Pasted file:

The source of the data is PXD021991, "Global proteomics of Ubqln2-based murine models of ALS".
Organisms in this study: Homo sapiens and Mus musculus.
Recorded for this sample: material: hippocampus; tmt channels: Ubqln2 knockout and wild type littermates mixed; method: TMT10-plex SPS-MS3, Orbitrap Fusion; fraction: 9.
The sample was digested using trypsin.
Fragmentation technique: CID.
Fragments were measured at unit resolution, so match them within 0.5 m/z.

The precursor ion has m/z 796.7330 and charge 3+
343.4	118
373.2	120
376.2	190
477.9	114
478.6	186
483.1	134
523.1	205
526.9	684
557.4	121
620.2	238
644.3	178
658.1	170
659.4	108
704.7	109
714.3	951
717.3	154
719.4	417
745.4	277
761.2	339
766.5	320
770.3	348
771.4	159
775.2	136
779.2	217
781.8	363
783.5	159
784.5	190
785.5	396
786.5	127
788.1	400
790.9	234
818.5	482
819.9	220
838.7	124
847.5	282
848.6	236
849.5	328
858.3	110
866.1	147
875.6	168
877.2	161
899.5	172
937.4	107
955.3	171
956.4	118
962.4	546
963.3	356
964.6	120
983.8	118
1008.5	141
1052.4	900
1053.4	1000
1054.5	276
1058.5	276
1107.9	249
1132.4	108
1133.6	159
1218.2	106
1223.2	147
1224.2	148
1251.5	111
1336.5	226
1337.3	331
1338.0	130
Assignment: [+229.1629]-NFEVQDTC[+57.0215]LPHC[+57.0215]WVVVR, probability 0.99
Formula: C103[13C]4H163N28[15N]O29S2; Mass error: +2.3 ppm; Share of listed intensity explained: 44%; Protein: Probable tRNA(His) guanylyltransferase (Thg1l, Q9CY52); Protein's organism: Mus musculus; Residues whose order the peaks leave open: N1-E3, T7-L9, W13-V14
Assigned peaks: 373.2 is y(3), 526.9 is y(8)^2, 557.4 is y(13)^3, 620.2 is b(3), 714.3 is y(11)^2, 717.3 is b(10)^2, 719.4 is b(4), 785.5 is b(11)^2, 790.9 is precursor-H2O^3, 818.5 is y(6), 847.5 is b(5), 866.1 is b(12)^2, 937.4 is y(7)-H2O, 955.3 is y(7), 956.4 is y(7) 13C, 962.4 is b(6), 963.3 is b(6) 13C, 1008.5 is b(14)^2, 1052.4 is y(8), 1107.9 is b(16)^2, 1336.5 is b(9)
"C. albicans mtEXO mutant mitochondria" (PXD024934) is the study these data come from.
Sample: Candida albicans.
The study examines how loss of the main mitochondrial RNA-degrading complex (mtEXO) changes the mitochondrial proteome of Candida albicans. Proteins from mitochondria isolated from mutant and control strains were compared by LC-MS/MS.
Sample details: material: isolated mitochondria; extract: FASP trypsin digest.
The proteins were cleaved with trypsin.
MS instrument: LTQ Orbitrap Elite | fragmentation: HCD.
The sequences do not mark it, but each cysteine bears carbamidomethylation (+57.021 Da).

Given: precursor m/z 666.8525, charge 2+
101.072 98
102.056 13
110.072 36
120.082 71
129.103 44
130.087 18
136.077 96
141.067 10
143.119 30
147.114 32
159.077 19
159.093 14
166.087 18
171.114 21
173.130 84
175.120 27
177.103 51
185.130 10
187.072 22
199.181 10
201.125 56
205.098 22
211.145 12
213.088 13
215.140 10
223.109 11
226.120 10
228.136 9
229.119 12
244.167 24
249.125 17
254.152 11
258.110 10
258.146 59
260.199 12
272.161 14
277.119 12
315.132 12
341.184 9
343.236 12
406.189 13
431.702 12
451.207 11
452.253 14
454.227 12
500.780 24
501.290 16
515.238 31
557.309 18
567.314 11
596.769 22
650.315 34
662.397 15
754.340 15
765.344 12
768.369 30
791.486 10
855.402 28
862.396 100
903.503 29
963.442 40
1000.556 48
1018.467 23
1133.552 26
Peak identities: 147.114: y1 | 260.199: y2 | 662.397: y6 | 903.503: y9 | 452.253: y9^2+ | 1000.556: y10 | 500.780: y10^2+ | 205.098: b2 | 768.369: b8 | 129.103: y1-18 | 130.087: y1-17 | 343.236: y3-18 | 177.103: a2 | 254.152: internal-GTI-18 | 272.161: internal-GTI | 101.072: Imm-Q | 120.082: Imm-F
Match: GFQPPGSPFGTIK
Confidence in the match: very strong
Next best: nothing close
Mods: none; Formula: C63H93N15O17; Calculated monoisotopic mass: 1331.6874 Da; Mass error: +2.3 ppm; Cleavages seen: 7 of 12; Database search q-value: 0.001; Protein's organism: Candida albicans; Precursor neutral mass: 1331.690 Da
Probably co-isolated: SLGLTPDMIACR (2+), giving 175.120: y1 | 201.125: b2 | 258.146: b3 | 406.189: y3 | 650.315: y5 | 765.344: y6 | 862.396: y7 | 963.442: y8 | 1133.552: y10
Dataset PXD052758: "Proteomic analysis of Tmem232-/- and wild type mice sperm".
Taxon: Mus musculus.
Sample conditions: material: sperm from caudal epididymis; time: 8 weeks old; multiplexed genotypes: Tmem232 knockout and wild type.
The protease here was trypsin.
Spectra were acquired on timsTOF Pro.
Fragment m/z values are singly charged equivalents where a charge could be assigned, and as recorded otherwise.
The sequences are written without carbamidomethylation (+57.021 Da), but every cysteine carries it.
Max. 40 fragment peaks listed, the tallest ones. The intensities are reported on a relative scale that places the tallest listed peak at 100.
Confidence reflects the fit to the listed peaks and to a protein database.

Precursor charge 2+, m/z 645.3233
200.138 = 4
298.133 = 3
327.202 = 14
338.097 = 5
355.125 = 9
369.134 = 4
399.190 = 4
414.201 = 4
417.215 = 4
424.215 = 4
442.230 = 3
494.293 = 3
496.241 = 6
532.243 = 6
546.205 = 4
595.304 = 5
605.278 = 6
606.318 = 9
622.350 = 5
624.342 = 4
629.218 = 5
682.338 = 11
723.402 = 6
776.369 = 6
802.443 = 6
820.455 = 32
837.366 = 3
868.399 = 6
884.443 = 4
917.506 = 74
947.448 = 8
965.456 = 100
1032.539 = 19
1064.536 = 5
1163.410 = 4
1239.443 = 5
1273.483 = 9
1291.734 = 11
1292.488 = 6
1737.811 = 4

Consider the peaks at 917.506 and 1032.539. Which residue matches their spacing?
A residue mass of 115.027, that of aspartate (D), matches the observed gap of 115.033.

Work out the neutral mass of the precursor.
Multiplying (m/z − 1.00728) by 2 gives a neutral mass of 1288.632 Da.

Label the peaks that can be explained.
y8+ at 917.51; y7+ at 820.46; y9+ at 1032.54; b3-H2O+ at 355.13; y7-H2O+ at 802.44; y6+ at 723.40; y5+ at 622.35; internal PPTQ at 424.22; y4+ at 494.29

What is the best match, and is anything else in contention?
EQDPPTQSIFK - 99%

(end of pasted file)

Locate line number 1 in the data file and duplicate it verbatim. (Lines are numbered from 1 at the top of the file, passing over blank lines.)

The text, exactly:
The source of the data is PXD021991, "Global proteomics of Ubqln2-based murine models of ALS".